|System: DS||Review Rating Legend|
|Dev: Square Enix||1.0 - 1.9 = Avoid||4.0 - 4.4 = Great|
|Pub: Square Enix||2.0 - 2.4 = Poor||4.5 - 4.9 = Must Buy|
|Release: Nov. 6, 2007||2.5 - 2.9 = Average||5.0 = The Best|
|Players: 1||3.0 - 3.4 = Fair|
|ESRB Rating: Everyone||3.5 - 3.9 = Good|
by Cole Smith
It's unlikely that hardcore Dragon Quest fans will be satiated by Dragon Quest Monsters: Joker, since it has as much in common with Pokemon as it does with Dragon Quest. And it's also unlikely that Pokemon fans will fall head over heels with this game either. It lies somewhere in between Dragon Quest and Pokemon.
It's got some depth, but it also touts the collect-'em-all theme that turns games such as Pokemon into a mindless grind. If you're looking to spend tons of hours collecting, training, leveling up, combining, and combating monsters, then Dragon Quest Monsters: Joker may be just what the doctor ordered.
Dragon Quest Monsters: Joker is like the equivalent of Lil'Archie. It's not as sophisticated as the original. It's simpler, cuter, smaller, and just a little dumber. Consider it Dragon Quest Lite. Although it shares a lot of Dragon Quest's elements, it does so more in theory. The RPG elements, such as leveling up, for instance, seem to equate depth with repetition. It takes an awful lot of time to level-up your characters, and we all know that translates to an awful lot of combat. There are some other ways to earn points, such as performing side-quests and training missions, but nothing gets you the juice like good old-fashioned, turn-based battles. But there are some really good features that make this worthwhile. For one thing, you have more control over your progress. You can pick and choose your battles. There's more emphasis on adventure as you interact more with NPCs and your environment. There may be repetition but there's rarely a dull moment.
Stories aren't terribly important to game such as these, and Square Enix knows that. They don't bog you down with all kinds of superfluous details. It's kept simple. The scene is set, and that's all that's needed. In this instance, a young boy is admonished by his father for his monster-battling propensity. But after his father sees that his boy has talent for his hobby, he decides to recruit him to perform some missions for his secret organization. Now the kid is free to join the professional monster-battling leagues, but he's also got to perform some top secret side-quests for good old dad.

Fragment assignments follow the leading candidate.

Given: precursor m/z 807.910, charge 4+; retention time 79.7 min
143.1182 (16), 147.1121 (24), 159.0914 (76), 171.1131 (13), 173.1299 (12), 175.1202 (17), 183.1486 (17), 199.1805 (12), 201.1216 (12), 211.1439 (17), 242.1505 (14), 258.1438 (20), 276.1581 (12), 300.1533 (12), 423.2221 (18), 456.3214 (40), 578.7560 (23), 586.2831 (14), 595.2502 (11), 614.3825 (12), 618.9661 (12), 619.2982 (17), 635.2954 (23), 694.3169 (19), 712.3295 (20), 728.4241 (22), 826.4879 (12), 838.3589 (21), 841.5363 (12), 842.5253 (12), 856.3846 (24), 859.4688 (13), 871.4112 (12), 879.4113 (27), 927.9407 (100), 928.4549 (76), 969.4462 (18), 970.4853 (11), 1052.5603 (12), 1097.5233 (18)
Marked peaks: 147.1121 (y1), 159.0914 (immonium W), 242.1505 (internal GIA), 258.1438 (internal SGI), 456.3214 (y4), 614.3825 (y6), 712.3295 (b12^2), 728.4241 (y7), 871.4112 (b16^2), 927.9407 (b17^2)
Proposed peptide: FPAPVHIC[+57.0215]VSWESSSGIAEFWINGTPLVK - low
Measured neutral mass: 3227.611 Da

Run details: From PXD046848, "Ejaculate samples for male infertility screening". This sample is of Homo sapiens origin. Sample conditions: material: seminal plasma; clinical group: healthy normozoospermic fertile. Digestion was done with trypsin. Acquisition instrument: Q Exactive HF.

You don't actually get to play as the boy, since his character is in direct control of his party of monsters. These monsters are collectible and trainable. As you pit them against competitive combatants, you will earn points which will level them up, ultimately making them stronger and more valuable. As an example of the added depth, in addition to their skills, you will be able to outfit and upgrade the monsters with weapons and armor. Many of the same items are available in Dragon Quest. You can have more than a hundred of these monsters in your collection, but you can only imagine how long that would take to level them up to make them valuable.
Fortunately the gameplay doesn't force you to collect-'em-all. A fusion function allows you to combine two different monsters and create a special hybrid that incorporates the best powers of both beasts. It sounds great in theory, but in practice you can end up wasting a lot of time as some of your creations just don't work out the way you want them to. There is a lot of trial and error if you want to experiment. The objective is to try to combine the best abilities of each monster, but to do so requires that each monster be sufficiently leveled-up. You can't even fuse them until they reach a level of 10. And if things don't work out, that's a lot of time wasted. You can't undo it, and you can only do it once. There are guides that will help you make more informed decisions as to what you can expect using specific monsters. You can also get some suggestions from friends online.